Greg Norman, CEO and commissioner of LIV Golf, said Tuesday that he was asked not to participate in the QBE Shootout, an event he founded and has hosted since 1989.
The 54-hole competition between two-man teams will be held December 9-11 at the Norman-designed Gold Course at Tiburon Golf Club in Naples, Florida.
“Unfortunately, after 33 consecutive years of playing and hosting every shootout tournament — a co-sanctioned PGA Tour event — since its inception in 1989, I was asked not to participate this year,” Norman wrote on Instagram . “Why might one ask? Maybe it’s because I’m helping give golf a new heartbeat, create new value and deliver a new product loved by players, fans and broadcasters alike. And with that, finally giving players their rights to independent contractors to capitalize on their performance and brand. In some eyes this is too disturbing and evolution is seen as a bad thing. I disagree – competition breeds excellence.”
QBE Shootout director Rob Hartman said the tournament had been talking to Norman about his role for months.
“Eventually, as we got closer, the decision was made that he would step down and really focus on our amazing charitable partners,” Hartman told the Naples Daily News. “When he started this event 34 years ago, it was all about charity then and now it’s all about charity. Greg just made the decision that he didn’t want anything to distract from that.”
In July, the R&A decided not to invite two-time winner Norman to St Andrews to celebrate the 150th Open Championship. The R&A said it hoped Norman would be able to compete again in the future “if circumstances allow”.
LIV Golf, funded by Saudi Arabia’s Public Investment Fund, joined a handful of its players as plaintiffs in a state antitrust lawsuit against the PGA Tour last month. Plaintiffs allege that the PGA Tour unlawfully suspended golfers from attending LIV golf events and unlawfully used its monopoly power to suppress competition.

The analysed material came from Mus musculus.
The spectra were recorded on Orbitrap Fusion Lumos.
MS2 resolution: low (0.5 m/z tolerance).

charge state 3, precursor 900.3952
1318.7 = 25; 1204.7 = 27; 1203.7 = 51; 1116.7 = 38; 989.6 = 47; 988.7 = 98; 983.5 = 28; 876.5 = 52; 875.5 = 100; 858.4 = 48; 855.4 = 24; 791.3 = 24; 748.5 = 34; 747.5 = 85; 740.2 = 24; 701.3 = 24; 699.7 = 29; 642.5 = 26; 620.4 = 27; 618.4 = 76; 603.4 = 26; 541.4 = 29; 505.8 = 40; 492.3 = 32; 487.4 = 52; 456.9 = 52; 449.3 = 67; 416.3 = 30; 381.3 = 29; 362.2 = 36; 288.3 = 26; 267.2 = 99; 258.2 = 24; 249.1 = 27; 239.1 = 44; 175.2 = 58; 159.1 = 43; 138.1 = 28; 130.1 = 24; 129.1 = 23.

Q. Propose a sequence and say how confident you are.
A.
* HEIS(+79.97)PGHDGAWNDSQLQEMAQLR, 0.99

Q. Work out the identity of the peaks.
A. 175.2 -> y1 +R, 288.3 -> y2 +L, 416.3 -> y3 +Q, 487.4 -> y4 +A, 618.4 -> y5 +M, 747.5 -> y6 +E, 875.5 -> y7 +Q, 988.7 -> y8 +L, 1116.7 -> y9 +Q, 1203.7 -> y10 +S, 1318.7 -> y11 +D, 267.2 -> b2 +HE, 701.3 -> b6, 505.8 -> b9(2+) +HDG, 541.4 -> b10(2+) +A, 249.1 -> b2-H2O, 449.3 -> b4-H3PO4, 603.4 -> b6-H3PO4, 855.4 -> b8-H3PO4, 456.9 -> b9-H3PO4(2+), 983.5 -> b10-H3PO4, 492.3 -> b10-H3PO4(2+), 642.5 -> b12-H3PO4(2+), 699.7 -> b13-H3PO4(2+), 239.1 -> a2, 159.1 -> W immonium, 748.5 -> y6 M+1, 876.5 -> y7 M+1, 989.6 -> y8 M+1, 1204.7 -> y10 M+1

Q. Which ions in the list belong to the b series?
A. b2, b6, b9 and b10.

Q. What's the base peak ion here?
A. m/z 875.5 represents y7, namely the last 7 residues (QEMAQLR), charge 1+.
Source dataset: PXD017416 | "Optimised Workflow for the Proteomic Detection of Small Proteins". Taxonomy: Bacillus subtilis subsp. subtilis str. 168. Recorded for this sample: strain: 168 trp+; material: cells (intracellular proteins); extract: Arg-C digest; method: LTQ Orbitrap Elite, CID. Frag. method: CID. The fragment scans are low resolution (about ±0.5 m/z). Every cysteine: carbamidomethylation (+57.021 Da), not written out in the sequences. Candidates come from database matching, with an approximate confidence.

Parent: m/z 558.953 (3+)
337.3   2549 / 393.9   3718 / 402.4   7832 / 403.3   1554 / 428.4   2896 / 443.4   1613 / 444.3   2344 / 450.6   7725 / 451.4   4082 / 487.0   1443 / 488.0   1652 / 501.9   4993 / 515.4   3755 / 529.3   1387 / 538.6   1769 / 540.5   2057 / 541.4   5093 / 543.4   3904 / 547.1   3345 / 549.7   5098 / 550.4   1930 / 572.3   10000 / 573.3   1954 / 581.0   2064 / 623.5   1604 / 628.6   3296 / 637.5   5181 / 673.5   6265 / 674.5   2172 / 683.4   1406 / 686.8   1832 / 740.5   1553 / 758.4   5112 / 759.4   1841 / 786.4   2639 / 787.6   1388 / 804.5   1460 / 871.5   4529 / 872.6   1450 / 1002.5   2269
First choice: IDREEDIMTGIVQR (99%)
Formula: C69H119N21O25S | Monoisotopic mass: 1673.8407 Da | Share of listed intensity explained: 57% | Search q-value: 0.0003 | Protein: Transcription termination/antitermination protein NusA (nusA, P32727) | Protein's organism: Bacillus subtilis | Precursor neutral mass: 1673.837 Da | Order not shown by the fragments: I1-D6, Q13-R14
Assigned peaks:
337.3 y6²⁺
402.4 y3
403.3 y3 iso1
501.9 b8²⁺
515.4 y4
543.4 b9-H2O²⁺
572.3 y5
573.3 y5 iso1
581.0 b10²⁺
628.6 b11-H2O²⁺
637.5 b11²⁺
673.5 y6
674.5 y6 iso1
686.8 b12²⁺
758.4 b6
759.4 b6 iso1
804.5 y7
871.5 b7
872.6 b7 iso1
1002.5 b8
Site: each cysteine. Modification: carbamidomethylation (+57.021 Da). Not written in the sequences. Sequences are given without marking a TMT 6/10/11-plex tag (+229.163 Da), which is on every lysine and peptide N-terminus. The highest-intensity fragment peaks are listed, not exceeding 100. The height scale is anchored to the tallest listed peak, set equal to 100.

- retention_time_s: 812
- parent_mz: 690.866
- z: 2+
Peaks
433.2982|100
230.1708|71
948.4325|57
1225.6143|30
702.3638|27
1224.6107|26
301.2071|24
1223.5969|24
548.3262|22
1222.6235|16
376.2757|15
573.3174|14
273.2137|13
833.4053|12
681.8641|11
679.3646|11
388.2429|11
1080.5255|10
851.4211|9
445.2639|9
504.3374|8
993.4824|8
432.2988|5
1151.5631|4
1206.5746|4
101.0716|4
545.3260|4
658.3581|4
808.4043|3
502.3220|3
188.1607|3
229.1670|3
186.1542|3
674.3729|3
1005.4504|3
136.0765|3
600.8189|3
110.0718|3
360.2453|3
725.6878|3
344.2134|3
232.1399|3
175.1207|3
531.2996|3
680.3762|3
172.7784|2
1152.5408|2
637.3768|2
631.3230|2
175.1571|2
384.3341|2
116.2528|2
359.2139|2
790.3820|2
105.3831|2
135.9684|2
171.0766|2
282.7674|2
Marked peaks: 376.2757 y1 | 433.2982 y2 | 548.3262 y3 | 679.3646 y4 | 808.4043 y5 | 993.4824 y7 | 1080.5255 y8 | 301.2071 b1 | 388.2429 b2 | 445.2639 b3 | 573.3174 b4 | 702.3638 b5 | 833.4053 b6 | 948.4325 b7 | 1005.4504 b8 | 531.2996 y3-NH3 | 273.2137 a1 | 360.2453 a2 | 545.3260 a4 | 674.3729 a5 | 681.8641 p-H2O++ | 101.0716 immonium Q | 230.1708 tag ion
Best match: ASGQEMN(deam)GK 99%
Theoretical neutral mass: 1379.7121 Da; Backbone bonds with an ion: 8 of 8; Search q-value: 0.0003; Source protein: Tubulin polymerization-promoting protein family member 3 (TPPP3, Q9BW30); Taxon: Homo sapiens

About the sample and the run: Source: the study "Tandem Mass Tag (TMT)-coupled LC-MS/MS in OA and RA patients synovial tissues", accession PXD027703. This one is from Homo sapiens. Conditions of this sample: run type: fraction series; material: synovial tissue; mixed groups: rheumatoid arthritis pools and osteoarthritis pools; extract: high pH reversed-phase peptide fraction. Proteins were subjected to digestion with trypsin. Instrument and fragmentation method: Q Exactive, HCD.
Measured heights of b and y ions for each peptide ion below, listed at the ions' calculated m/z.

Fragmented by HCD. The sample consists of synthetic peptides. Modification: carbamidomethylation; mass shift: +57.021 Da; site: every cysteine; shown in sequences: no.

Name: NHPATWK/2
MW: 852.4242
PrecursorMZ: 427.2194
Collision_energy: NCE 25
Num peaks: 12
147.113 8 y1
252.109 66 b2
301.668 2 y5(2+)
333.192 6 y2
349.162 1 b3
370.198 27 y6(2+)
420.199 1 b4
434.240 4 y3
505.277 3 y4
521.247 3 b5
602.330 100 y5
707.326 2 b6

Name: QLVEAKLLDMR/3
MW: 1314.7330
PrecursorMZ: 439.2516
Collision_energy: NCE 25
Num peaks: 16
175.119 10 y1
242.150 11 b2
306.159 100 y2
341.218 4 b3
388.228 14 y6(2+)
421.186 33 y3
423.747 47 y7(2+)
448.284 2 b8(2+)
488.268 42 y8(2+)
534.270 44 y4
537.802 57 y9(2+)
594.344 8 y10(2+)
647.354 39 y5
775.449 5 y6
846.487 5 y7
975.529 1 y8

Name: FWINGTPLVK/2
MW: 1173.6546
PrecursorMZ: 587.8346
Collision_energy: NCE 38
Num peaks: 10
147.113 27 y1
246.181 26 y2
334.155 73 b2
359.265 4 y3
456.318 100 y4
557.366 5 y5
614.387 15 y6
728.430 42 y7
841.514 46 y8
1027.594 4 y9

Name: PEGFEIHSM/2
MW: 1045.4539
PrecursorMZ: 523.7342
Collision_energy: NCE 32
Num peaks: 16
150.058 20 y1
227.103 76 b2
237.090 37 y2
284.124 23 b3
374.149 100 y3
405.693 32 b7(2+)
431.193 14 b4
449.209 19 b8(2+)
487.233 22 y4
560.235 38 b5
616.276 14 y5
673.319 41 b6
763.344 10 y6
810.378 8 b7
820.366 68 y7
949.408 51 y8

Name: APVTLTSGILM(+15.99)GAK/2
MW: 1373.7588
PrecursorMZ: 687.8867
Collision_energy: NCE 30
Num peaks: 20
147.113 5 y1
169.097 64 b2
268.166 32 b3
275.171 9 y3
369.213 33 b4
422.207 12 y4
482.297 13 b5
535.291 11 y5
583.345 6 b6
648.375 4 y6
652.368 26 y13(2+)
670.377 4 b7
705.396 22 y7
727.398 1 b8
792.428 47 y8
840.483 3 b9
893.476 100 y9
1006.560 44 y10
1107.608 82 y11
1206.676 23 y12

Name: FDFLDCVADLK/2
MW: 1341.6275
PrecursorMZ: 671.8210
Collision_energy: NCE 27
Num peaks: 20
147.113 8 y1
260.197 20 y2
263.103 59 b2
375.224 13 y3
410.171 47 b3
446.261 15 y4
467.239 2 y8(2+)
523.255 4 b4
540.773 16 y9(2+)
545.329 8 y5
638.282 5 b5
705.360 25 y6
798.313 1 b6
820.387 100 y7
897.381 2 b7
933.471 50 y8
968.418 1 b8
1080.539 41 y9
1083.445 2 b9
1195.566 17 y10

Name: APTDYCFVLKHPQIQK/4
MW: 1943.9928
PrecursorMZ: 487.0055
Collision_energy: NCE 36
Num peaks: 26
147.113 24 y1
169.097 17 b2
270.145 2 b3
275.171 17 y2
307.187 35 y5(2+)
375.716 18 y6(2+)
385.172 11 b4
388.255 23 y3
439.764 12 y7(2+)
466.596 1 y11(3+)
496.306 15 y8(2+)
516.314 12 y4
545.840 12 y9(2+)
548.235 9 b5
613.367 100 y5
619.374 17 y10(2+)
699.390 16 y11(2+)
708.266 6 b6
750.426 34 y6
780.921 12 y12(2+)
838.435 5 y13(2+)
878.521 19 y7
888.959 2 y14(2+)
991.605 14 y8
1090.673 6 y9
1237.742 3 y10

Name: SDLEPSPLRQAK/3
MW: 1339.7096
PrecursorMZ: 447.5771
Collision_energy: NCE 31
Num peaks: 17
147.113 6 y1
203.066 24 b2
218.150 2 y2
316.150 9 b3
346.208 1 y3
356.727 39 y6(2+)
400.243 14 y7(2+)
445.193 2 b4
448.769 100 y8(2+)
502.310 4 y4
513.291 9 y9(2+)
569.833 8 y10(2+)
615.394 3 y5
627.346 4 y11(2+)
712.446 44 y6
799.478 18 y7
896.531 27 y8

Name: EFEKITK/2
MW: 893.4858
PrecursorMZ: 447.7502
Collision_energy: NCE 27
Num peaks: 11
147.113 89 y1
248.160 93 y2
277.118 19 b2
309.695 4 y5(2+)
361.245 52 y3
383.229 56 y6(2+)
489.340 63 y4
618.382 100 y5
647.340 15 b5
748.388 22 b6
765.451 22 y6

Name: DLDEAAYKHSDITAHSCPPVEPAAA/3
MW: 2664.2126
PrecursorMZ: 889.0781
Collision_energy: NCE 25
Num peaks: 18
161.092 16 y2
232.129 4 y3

“Change is good,” Norman wrote on Tuesday. “Development and innovation of the professional golf product has been required for decades – just ask the next generation of golf fans.”
According to Norman, the QBE shootout raised more than $15 million for charity.
“These charities, their missions and the financial benefits they receive each year from Shootout tournament donations are of the utmost importance to me and my family,” Norman wrote. “As such, I have decided not to attend this year’s event so that I can focus on the missions ahead.”
Norman founded the tournament, then called the RMCC Invitational, at Sherwood Country Club in Thousand Oaks, California. It was later named Shark Shootout and moved to Naples in 2001.
At the 1994 Shark Shootout, Norman met behind closed doors with PGA Tour players to discuss his concept for a new World Tour. The plan called for the top 30 to 40 players to compete in eight events with a prize pool of $3 million. He had reportedly received a 10-year commitment from Fox to televise the tournaments. Norman’s proposed league never got off the ground.
At the time, the PGA Tour said in a statement that it would prevent its members from attending World Tour events “by enforcing our televised exposure and conflicting event regulations.”